Schedule acceleration is another key driver of prefabrication. Depending on the density and type of off-site assembly your project is pursuing, the impact on the “traditional design and construction” process will vary. As a rule of thumb, it is fair to say that the more pre-fabrication you intend on doing, the earlier this decision needs to be included in the process. Prefabrication can shave off anywhere between 0 and 40 percent of your construction schedule. As a project team, it reduces your general management and overhead costs by a proportional amount. Prefabrication can be used to dodge increased costs due to seasonal variations in construction costs and help declutter dense construction areas. The proportion of benefits from schedule acceleration can range from 10 to 30 percent of the total cost improvements available through such methods.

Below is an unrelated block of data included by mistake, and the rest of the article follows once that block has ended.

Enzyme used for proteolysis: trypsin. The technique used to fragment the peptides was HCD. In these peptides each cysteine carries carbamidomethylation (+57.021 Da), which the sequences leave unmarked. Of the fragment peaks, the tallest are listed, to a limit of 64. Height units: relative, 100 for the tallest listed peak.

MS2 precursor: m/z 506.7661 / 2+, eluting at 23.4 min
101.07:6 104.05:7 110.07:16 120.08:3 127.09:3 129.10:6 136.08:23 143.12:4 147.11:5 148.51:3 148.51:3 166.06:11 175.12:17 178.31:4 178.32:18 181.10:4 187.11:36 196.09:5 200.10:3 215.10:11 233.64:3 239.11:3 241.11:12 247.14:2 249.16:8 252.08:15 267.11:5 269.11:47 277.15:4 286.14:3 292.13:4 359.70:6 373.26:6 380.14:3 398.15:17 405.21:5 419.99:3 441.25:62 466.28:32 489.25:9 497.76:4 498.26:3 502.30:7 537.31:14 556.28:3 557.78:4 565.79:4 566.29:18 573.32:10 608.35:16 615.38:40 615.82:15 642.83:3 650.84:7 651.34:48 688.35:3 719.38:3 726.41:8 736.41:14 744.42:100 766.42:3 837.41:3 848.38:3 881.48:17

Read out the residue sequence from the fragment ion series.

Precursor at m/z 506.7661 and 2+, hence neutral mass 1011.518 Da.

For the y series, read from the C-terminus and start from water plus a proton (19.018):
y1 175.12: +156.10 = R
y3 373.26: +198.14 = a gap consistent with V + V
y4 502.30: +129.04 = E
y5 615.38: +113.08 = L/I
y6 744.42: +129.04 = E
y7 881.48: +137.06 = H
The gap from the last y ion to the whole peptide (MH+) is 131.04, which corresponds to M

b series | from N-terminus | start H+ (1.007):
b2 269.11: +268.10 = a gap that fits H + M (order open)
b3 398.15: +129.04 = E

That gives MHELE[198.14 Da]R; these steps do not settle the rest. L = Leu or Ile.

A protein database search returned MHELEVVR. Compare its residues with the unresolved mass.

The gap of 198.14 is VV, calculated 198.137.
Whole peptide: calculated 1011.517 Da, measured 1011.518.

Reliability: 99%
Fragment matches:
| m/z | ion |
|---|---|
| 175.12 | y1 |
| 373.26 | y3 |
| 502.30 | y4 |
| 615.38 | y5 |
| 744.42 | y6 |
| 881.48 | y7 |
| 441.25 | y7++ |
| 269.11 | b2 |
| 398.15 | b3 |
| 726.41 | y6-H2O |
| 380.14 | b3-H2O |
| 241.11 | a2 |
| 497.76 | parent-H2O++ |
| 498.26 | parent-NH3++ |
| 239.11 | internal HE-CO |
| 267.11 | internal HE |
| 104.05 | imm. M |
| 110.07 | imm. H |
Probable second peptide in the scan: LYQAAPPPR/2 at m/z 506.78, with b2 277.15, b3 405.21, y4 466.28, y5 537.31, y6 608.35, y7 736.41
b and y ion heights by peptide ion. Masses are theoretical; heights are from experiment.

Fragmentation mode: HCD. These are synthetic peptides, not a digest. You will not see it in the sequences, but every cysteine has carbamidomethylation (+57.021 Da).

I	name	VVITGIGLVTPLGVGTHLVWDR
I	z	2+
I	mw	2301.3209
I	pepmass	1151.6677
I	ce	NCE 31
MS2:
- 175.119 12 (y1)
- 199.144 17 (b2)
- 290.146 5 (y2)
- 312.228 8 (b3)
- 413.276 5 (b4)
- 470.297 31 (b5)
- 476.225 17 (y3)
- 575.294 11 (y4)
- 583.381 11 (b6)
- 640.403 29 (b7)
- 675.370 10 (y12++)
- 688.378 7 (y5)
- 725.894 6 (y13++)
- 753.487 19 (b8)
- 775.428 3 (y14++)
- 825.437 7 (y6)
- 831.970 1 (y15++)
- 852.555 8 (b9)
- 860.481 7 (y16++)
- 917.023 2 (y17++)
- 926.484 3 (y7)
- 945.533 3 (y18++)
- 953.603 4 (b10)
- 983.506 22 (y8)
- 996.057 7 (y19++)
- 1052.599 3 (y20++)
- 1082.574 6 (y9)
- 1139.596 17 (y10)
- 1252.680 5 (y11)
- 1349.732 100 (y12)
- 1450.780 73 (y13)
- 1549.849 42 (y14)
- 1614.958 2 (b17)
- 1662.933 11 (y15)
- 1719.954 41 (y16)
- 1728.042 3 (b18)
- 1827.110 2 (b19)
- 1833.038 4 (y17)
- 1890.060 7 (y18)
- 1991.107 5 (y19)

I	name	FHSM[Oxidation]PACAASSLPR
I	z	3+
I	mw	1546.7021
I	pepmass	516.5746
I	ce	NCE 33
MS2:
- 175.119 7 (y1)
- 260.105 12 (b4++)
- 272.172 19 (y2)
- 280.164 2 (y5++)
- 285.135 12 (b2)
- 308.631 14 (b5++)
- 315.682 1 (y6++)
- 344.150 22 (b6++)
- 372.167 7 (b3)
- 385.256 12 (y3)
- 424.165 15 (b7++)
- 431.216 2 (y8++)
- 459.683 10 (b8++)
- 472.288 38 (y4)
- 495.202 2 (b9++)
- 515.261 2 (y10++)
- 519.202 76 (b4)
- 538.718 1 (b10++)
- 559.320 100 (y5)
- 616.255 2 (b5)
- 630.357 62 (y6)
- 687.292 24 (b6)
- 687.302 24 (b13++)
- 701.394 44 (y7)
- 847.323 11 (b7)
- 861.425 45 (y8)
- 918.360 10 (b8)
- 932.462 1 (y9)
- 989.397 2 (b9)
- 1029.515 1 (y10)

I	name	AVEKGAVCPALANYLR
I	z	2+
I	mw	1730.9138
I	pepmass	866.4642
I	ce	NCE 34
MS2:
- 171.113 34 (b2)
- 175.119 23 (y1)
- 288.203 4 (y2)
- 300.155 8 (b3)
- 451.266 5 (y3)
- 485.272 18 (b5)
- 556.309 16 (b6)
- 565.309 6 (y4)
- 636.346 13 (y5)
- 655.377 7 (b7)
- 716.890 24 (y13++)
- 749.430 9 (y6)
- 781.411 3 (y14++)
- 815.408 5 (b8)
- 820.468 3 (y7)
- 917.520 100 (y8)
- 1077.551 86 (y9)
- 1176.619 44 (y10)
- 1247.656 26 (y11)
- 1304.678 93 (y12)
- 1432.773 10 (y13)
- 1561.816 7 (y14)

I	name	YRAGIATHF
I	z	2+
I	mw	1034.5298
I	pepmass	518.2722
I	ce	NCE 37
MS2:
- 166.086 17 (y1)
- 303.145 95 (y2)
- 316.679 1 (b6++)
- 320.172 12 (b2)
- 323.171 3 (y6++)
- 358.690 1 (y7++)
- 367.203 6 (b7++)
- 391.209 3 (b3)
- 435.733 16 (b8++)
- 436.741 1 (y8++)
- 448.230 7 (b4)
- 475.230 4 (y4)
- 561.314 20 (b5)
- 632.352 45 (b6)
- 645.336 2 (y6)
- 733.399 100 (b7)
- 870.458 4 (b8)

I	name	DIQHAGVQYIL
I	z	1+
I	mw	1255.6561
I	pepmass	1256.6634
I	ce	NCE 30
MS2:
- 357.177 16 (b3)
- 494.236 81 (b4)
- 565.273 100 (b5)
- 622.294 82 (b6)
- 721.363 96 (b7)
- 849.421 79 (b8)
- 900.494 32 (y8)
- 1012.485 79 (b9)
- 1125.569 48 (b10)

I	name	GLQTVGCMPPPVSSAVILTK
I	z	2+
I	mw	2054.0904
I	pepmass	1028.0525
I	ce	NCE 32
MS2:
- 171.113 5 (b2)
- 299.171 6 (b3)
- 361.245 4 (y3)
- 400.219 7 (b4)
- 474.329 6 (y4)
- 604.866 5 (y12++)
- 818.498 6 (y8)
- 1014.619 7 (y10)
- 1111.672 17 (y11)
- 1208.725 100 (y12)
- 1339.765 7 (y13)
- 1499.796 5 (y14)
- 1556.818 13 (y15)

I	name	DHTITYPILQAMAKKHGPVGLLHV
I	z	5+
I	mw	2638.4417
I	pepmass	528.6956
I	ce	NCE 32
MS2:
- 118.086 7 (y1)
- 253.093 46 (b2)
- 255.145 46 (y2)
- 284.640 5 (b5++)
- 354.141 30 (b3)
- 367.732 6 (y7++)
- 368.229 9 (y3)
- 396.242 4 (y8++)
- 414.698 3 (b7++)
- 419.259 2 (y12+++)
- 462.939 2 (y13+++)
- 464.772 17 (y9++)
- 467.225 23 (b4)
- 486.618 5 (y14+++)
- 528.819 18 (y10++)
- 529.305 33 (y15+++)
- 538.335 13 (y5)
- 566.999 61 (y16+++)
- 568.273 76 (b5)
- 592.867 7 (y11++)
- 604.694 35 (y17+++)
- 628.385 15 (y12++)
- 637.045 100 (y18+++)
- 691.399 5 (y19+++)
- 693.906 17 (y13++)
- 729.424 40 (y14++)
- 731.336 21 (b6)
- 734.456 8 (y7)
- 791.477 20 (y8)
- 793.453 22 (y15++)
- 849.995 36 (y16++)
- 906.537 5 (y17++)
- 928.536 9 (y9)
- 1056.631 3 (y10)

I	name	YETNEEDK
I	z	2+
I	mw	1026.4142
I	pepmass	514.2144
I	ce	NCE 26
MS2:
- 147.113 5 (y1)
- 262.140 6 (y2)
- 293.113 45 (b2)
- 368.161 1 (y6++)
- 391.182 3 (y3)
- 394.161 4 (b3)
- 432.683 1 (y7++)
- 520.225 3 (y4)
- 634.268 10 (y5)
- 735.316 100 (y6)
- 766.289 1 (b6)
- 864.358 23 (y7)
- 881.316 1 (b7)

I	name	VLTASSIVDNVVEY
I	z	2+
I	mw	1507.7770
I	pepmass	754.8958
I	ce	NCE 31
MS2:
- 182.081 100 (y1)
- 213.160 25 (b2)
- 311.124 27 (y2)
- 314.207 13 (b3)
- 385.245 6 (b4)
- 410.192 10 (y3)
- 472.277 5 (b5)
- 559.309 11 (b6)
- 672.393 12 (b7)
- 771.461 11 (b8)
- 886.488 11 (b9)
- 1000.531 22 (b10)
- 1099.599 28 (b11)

Illustration: Dominic Desmarais
Benefit #5: Automation and robotics
People have a fascination for fancy technology such as fully automated equipment and robotics. Such capital investment has proven useful for many production systems. These technologies primarily displace the variable cost of labor and all the “risks” that come with it into fixed costs that can be owned through property rights. From a business and legal perspective, they are attractive.
In construction, however, we must be careful. There are many indirect costs associated with such technology, in my experience, however, we have not yet reached the threshold for economic benefit. Machines need volume, consistent volume, and repeat volume over several projects, over several years. The timing and matching of supply and demand in our industry is one difficult puzzle to solve, which contributed to the structure of traditional construction as we know it. Local optimization appeared to be a good countermeasure.